Why drive hours to Canada just to take two 20 minute flights on a pair of Beechcraft 1900Ds, on two different airlines? Why not?
Back in February, my friend (and sometimes contributor to AirlineReporter) Jason made a visit to Seattle from his home in New York. He stayed with another friend of mine Jeremy (who is pretty much my AvGeek archnemesis and really good friend — it is how I roll). Instead of doing the normal (and boring) touristy stuff, Jeremy had another idea in mind. He wanted to create a fun little AvGeek adventure, taking two different forms of aviation transportation on an amazing day-trip in Canada. I was down.
He ran through different options and landed on taking two small airlines from Vancouver (YVR) to a small town called Campbell River, BC (YBL). I was told what tickets to purchase and what time to be at his house — that is all I needed. With my passport and GlobalEntry card in hand (yay, I actually got to use it for once), I was ready for our little adventure.
THE BEECHCRAFT 1900D PLAN
During our drive from Seattle, I started to get a better sense of our plan. We would fly up on a Central Mountain Air (CMA) Beechcraft 1900D, hang around town for a little bit, and then catch a Pacific Coastal Airlines (PCA) Beechcraft 1900D back to Vancouver. Originally our hope was to fly on two different aircraft types, but due to some changes, we ended up on the same kind of plane. That was okay… none of us had flown on a 1900 previously, plus I was interested to compare how two smaller airlines provided service to the same smaller airport.
I have been to Vancouver International Airport a few times, but never to the South Terminal. Before our flight we drove around a bit, taking a look at the Floatplane Facility and also the viewing platform.
I was surprised to see that I could check-in online for both airlines, however Central Mountain Air was the only one where you could choose your seat. Before deciding, I looked online and saw that the flight deck was viewable to passengers, and 1A had a clear view — bingo!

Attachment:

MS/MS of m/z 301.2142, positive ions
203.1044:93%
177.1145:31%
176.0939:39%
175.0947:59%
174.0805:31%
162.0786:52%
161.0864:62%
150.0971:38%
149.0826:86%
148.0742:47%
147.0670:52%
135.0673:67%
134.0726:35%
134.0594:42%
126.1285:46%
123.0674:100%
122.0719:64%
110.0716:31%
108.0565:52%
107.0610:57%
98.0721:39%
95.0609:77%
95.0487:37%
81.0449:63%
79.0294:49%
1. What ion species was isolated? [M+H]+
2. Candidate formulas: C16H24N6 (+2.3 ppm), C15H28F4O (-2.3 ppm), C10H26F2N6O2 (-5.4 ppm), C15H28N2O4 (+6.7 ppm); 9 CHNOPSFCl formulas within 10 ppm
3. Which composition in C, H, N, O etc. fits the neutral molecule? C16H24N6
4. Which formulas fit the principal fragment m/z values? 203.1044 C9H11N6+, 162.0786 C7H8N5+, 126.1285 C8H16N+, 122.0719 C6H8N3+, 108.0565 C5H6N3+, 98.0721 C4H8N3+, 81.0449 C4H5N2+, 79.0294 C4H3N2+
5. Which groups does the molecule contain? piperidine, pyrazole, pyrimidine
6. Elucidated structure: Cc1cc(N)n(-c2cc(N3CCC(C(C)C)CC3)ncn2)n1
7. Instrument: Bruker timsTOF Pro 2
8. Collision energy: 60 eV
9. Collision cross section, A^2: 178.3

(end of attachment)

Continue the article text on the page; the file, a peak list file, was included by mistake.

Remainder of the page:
FLYING CENTRAL MOUNTAIN AIRLINES BEECHCRAFT 1900D
Security was a breeze and it took about 30 seconds to get through. Even though it was February, the weather was sunny and warm as we boarded our 1900D from the ramp.
sort of bragging to Jeremy and Jason that I had seat 1A — best of the best, while they slummed it up in rows 2 and 3. Once we boarded, my bragging quickly stopped — the first row of seats had no side windows. “Gosh darn it all to heck,” are totally the words I uttered under my breath. I wasn’t sure what was worse: not having a window or hearing the silent gloating coming from my friends. I had earned it.
Luckily for me, there were only 11 people on the 19 seat plane, and 2A was still open. The downside was I had to share the row with Jeremy (a legit professional photographer) and he had no issue using my window as his own.
Now, stop and imagine this scenario for a moment. You have the three of us in the first three rows, with the other eight passengers behind us. We were all super giddy, taking so many photos, like we have never flown before. Joking around with each other, swooning over the sounds, and looking on our phone apps to see when we were up next for take off. What a sight. The flight doesn’t regularly offer in-flight entertainment, but we were giving them a live show and we were making no apologies!!! (although I didn’t have the guts to turn around and see their faces)
I think we spent more time taxiing and waiting on the ground than we did actually flying. No problem — I will take any excuse to spend more time in the plane.
And then like that — we took off. Flying in any plane is cool, but I always love the take off feel and sound of a small turbo prop. The Beechcraft 1900D surely did not disappoint.